Freshman forward Jakob Forsbacka Karlsson, who was named an assistant captain for 2016-17 at Sunday’s banquet, turned in a 30-point performance in 2015-16 to earn All-Rookie Team honors. Junior defenseman Doyle Somerby, the 2016-17 captain, anchored the defense with 13 points and 77 blocked shots. Senior assistant captain Matt Lane’s teammates voted him the “most improved player” for his 28-point year.
In a testament to BU’s talent, the first semester ended with one of BU’s best wins all season, knocking off an undefeated team in Quinnipiac University with a 4-1 win on Dec. 12, 2015, but the Terriers entered winter break with a nightmare scenario. In that game, second-leading scorer and senior forward Ahti Oksanen suffered a torn labrum and separated shoulder when he crashed directly into the boards.
As Oksanen’s status remained uncertain over the course of winter break, things got more shaken up roster-wise during that timeframe. Sophomore forward A.J. Greer left BU for the Quebec Major Junior Hockey League after posting just one goal and four assists in 18 games for the Terriers. Freshmen Oskar Andrén and Erik Udahl were consequently brought in at the break as depth pieces.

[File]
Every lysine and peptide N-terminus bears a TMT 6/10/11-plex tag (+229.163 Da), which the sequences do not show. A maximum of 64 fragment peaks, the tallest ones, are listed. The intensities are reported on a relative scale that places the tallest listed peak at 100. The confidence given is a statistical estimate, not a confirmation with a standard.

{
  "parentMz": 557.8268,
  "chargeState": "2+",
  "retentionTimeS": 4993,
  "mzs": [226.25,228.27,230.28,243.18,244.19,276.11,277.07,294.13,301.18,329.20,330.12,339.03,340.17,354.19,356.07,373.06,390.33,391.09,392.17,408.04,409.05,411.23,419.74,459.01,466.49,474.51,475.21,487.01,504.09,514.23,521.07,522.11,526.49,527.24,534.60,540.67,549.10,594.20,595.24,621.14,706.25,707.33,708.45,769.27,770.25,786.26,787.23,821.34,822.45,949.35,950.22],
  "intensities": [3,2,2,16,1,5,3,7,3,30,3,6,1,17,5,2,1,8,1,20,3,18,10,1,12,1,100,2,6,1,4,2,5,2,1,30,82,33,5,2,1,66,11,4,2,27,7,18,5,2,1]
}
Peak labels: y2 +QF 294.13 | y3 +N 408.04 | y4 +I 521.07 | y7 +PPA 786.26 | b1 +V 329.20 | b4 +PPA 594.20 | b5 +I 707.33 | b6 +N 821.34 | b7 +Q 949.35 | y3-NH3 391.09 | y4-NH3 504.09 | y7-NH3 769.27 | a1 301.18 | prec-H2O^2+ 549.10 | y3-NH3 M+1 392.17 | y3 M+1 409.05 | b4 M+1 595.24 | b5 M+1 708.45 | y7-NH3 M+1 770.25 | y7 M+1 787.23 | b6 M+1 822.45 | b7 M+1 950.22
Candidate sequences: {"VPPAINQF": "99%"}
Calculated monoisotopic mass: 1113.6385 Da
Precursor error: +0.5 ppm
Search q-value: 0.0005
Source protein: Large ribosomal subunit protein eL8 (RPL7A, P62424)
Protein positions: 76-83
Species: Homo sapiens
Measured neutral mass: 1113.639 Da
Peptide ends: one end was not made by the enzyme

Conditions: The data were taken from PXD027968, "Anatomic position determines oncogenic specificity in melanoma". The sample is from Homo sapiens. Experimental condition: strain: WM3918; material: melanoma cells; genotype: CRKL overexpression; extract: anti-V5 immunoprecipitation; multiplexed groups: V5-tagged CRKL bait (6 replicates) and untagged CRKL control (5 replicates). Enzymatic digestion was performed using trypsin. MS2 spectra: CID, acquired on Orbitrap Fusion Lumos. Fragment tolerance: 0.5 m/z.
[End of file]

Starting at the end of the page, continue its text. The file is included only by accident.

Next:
When the season resumed, things began to look up. Grzelcyk, who dealt with another knee injury and missed six games leading into winter break, returned to the lineup for the entire second half. Oksanen opted to postpone surgery, and his linemate Lane also opted to play through a foot injury in the latter part of the year.
BU’s second semester began with a 6-5 comeback win against Harvard University, which kicked off a stretch in January and February where BU lost just one game in nine contests.
But Quinn noted that neither Oksanen nor Lane were quite the same to end the year. After that Harvard game, Oksanen recorded just five more goals after scoring 10 previously. Lane, who sat at 16 points after that Harvard game, recorded just 12 more over the rest of the season.